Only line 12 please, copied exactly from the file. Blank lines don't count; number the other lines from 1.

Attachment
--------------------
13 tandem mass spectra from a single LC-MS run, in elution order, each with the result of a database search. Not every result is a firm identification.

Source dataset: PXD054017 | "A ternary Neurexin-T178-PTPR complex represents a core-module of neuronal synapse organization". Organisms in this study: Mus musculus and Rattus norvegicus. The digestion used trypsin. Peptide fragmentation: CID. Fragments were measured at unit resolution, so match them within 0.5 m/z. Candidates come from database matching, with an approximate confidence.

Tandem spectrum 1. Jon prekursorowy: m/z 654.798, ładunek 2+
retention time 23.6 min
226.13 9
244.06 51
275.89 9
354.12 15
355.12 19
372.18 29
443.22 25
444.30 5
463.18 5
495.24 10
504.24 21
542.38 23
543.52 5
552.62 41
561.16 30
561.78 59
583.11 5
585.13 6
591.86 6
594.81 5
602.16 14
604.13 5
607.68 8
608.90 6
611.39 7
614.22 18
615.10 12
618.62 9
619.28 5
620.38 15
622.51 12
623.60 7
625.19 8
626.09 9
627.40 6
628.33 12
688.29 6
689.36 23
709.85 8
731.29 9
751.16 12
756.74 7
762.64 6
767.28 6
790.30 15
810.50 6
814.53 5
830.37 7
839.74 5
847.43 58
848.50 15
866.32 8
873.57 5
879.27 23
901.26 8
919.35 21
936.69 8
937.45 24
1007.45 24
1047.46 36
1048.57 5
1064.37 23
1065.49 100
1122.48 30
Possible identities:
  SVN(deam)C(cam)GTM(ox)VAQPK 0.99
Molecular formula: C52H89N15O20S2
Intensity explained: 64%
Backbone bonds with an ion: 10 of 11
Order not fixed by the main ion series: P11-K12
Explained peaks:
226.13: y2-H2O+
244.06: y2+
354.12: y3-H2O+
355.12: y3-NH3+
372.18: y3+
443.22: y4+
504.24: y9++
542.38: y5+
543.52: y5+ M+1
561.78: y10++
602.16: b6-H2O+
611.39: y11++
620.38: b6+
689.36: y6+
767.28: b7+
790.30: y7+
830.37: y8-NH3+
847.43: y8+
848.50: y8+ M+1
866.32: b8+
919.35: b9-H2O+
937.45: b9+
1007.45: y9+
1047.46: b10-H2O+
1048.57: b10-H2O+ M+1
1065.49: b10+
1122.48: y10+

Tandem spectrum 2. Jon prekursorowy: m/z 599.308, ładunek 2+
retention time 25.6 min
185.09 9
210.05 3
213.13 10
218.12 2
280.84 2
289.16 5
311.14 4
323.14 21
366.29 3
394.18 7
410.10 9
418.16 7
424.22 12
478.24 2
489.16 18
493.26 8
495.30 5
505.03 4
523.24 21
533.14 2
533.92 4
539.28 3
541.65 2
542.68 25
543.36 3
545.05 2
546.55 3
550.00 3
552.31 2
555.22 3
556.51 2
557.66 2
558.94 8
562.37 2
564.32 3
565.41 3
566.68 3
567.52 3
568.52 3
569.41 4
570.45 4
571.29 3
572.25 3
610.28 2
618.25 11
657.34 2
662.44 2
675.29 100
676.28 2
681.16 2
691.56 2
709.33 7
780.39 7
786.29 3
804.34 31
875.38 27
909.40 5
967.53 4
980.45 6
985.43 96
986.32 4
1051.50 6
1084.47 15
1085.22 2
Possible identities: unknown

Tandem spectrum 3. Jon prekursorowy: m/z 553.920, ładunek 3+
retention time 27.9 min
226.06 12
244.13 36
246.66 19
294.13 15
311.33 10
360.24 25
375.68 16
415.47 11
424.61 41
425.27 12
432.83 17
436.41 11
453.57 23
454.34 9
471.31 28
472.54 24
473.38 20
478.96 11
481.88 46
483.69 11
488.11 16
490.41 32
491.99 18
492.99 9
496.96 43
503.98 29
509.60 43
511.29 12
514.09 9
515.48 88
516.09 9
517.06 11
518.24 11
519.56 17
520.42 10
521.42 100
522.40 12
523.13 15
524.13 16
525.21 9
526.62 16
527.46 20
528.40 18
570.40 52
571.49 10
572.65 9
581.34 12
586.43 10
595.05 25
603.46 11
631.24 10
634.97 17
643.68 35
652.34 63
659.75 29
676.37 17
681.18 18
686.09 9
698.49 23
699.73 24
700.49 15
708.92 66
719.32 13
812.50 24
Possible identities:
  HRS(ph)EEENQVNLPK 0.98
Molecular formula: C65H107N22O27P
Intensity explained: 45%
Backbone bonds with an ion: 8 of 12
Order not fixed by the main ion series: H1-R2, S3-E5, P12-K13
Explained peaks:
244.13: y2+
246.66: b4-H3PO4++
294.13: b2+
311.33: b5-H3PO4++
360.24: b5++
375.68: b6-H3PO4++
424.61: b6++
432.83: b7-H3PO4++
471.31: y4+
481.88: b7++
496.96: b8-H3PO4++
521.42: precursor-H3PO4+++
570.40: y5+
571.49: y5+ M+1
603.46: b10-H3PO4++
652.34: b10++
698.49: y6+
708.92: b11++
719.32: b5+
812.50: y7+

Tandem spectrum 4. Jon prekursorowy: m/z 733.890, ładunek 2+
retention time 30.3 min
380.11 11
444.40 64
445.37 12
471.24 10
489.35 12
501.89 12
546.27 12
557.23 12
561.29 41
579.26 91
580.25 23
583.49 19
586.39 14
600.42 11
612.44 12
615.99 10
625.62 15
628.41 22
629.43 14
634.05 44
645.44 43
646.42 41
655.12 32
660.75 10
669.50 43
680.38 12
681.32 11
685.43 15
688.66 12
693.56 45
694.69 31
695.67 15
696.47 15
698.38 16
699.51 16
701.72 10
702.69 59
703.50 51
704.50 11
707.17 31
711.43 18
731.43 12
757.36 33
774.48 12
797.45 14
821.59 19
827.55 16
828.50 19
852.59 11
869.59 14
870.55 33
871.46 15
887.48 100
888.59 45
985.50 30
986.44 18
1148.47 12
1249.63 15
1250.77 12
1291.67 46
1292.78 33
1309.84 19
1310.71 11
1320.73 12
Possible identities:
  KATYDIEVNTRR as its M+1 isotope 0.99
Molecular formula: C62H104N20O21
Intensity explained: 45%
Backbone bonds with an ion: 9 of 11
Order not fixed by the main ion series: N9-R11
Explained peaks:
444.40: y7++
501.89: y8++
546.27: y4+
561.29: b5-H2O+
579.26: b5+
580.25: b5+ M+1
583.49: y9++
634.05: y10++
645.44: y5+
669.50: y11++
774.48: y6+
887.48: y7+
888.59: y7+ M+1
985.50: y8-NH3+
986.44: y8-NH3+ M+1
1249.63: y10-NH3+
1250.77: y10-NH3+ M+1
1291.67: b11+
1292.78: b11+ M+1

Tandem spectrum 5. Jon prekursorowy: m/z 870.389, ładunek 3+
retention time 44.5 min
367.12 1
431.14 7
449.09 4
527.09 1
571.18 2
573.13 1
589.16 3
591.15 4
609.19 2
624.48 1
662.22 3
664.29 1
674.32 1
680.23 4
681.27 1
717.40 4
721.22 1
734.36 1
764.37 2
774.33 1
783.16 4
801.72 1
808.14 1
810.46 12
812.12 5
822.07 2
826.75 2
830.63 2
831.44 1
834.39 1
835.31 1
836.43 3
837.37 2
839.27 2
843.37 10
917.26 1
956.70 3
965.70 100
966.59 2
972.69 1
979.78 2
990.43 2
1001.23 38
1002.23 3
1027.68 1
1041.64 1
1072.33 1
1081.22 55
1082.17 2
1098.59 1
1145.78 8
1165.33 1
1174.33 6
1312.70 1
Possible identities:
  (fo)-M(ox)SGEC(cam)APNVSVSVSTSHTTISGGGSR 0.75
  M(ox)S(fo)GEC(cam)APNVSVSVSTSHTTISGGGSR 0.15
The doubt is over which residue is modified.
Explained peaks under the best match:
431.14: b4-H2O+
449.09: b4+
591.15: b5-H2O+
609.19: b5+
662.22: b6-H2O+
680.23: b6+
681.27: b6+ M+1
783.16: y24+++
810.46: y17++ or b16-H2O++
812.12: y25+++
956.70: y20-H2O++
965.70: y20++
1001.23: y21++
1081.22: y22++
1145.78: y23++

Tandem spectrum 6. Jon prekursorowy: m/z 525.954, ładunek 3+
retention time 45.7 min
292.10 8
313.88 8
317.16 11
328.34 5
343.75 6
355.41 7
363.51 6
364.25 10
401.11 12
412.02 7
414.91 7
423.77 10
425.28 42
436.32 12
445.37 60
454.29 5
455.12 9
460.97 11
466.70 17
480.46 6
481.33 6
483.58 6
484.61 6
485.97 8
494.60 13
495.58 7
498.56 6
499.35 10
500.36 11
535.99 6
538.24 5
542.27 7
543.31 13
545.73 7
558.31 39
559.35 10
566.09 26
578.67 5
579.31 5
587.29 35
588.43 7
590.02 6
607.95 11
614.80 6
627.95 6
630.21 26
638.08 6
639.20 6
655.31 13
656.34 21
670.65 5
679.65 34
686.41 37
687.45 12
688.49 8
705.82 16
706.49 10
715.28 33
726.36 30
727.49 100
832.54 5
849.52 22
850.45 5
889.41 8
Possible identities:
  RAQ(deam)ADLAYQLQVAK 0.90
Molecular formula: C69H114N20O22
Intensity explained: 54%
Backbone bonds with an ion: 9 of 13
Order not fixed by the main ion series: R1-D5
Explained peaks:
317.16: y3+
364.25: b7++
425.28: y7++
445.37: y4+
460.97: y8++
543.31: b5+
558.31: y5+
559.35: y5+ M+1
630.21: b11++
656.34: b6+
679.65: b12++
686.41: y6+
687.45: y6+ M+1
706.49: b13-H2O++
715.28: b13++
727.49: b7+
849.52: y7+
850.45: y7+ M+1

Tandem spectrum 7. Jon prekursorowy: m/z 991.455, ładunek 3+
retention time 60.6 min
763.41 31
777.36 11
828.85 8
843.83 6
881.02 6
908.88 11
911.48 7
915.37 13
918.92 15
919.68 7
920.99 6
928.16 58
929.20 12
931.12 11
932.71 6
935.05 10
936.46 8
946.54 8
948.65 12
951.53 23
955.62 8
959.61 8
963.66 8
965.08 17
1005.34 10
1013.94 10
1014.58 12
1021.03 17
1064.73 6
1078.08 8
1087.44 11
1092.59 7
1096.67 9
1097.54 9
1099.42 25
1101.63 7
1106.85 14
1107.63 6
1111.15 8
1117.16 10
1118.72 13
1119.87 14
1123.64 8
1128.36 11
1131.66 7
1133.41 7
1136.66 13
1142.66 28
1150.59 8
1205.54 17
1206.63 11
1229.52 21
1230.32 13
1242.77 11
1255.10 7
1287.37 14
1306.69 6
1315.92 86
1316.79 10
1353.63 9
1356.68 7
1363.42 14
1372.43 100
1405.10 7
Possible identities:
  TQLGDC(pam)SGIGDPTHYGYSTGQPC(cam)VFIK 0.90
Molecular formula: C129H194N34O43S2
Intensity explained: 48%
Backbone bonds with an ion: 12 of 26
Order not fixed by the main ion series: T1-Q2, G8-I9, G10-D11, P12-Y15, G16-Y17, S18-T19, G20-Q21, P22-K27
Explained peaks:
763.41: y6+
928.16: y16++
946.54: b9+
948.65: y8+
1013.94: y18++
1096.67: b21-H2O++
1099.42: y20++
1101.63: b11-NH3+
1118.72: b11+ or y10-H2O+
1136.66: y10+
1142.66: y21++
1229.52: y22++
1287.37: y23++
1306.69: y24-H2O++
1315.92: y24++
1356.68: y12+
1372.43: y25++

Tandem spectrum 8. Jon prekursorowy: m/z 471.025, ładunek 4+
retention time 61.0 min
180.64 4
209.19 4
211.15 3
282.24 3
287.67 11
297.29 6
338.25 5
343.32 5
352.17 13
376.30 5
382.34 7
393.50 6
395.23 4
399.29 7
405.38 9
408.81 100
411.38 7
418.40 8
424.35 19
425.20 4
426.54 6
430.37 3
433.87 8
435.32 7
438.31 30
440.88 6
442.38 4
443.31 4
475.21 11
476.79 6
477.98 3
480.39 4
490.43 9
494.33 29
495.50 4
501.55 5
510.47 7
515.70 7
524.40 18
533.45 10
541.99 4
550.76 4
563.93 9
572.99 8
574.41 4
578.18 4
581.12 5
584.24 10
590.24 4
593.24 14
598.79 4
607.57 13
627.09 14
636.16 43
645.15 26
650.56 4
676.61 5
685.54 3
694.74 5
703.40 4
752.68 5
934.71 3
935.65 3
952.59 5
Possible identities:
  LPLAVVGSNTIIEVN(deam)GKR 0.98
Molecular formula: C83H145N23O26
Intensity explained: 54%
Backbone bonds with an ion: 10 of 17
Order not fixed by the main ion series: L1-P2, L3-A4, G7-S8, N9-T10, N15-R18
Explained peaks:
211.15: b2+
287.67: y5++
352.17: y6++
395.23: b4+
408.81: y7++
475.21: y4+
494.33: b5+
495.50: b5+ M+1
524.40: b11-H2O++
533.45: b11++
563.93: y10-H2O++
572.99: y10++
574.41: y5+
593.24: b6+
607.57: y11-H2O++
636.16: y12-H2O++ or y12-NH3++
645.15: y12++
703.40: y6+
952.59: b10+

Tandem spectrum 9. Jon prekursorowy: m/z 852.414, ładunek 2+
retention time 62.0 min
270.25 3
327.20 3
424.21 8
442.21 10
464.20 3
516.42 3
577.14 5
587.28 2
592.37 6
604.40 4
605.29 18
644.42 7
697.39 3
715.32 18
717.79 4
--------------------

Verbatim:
444.30 5